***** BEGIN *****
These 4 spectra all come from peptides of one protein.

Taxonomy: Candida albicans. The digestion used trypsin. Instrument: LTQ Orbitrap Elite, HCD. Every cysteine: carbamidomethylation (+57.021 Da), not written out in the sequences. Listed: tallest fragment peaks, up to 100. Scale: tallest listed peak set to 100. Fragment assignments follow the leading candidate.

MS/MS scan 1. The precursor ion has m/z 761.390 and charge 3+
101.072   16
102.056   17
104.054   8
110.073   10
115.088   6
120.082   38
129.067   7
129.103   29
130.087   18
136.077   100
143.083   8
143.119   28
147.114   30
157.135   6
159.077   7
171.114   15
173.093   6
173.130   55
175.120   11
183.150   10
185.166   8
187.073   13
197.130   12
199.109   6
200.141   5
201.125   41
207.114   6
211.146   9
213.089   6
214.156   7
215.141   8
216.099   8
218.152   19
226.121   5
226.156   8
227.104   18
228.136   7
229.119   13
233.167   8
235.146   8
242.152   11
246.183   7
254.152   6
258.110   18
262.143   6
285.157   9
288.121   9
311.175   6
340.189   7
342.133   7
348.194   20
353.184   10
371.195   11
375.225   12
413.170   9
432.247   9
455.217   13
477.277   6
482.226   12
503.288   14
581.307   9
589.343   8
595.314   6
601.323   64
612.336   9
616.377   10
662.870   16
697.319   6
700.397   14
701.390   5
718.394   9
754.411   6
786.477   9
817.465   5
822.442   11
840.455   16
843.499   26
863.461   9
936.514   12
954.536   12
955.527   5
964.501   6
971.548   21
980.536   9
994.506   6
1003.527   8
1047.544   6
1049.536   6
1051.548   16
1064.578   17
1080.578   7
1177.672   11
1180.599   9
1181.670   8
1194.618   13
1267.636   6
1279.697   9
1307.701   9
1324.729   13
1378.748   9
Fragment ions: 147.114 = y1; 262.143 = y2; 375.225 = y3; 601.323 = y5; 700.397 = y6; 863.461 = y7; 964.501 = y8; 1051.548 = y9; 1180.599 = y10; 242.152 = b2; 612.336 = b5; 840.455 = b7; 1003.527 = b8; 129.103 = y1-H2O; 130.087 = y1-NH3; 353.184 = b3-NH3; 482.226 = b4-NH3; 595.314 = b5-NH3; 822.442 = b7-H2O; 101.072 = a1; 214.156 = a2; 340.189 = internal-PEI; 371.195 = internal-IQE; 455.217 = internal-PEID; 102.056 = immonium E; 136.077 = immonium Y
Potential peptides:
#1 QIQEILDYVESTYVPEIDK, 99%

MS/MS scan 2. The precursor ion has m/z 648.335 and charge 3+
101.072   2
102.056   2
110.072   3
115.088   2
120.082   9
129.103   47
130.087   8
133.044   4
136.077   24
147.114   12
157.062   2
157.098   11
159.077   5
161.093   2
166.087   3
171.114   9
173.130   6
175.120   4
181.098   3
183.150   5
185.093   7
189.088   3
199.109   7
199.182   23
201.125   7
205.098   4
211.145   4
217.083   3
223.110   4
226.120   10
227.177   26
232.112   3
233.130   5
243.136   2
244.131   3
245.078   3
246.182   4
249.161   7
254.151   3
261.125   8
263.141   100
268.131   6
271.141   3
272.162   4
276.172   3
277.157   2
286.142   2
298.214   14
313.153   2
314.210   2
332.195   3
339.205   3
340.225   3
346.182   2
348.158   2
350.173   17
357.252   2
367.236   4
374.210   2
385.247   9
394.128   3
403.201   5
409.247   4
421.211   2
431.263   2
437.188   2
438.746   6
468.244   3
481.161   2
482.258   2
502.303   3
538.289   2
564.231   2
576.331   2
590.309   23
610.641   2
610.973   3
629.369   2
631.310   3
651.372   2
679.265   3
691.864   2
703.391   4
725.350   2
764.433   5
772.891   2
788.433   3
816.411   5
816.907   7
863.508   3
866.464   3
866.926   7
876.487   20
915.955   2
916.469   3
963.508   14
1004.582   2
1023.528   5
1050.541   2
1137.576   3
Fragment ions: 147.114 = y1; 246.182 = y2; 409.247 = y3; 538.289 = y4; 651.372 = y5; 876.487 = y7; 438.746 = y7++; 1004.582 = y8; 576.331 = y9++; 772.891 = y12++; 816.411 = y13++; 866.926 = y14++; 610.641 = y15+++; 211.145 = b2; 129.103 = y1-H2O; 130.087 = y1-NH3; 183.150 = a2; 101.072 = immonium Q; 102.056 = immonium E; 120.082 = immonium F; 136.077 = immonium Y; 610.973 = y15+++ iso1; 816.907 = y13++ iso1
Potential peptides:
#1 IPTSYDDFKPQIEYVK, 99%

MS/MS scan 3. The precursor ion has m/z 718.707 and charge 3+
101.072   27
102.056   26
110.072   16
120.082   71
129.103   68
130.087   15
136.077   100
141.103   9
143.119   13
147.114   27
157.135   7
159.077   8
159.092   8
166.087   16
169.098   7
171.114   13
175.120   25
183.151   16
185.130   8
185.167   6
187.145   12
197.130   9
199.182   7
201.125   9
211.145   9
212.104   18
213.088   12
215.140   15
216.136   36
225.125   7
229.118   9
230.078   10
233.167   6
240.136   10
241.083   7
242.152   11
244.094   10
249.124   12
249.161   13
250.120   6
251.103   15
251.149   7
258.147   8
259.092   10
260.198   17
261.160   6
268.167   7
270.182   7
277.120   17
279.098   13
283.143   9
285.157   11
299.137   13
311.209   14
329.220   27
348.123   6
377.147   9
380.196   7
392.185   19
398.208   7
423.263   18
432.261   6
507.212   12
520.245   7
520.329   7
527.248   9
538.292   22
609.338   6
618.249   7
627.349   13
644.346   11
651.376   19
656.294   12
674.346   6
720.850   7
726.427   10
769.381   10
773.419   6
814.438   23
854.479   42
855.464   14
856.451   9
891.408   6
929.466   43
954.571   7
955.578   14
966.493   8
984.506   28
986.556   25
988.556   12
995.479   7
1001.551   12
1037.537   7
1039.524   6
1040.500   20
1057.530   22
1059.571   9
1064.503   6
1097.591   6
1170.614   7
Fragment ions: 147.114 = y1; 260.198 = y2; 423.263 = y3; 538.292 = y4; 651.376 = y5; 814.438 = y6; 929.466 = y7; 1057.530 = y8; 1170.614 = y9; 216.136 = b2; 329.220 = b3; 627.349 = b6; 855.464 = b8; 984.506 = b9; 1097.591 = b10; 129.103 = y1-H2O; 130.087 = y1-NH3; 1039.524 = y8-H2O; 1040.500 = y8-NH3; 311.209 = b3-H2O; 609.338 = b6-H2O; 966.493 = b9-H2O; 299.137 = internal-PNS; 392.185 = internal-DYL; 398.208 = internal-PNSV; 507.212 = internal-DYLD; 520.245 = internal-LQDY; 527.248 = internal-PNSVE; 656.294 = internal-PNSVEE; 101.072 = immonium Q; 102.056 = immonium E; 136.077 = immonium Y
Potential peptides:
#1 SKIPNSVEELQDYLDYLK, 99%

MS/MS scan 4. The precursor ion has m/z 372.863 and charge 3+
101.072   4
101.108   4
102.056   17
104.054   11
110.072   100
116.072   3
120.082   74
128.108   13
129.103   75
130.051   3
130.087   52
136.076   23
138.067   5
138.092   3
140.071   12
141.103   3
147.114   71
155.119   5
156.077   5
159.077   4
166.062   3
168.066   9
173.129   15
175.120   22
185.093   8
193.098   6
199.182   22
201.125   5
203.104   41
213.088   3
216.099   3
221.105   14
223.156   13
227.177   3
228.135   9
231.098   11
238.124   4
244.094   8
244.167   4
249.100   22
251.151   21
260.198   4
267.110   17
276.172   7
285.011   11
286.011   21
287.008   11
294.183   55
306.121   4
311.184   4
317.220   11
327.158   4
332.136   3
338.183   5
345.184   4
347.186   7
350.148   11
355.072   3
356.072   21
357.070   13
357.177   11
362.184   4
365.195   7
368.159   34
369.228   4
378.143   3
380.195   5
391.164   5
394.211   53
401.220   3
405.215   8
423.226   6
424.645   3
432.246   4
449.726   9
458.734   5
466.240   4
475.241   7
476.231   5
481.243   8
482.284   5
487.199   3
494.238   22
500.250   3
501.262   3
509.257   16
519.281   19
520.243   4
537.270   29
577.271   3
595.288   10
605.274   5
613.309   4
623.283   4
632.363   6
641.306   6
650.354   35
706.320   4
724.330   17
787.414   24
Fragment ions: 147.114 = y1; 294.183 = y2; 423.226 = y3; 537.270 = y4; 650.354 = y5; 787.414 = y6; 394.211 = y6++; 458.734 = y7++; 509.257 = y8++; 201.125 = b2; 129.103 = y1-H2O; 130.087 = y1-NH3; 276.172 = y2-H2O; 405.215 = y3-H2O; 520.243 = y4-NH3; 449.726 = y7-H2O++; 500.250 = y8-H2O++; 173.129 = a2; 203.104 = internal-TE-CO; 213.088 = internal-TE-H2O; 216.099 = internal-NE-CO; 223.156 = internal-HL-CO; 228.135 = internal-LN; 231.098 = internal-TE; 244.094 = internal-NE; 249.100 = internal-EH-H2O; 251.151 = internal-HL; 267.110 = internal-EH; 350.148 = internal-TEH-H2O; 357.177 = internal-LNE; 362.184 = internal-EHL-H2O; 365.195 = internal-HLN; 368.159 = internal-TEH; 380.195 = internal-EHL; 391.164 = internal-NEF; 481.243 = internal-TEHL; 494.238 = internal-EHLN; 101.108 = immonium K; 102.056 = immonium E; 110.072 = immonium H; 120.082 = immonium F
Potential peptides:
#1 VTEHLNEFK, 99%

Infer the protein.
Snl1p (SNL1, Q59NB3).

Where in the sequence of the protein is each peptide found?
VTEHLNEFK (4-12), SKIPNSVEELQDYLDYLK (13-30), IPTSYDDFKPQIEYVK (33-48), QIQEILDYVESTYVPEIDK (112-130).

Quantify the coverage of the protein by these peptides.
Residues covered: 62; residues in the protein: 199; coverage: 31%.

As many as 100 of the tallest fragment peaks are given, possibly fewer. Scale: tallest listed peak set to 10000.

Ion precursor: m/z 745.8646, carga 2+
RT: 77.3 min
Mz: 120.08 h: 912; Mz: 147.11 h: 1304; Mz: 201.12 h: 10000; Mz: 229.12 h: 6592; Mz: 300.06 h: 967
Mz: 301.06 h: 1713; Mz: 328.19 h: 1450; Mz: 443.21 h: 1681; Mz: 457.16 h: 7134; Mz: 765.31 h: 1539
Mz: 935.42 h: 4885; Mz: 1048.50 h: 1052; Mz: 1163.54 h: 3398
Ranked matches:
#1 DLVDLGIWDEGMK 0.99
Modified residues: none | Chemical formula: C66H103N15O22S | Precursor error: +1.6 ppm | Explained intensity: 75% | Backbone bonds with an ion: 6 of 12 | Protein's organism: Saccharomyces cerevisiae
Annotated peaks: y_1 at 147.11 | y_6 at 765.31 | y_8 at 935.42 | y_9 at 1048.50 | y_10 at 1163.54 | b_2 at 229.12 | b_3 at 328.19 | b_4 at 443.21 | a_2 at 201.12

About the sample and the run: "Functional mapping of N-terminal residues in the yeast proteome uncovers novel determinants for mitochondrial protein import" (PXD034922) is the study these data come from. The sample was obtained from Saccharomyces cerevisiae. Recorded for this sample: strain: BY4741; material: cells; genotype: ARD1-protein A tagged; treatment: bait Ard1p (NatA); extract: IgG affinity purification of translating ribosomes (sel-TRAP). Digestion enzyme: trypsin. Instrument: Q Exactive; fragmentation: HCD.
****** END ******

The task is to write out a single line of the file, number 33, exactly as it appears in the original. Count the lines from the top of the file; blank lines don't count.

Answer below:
214.156   7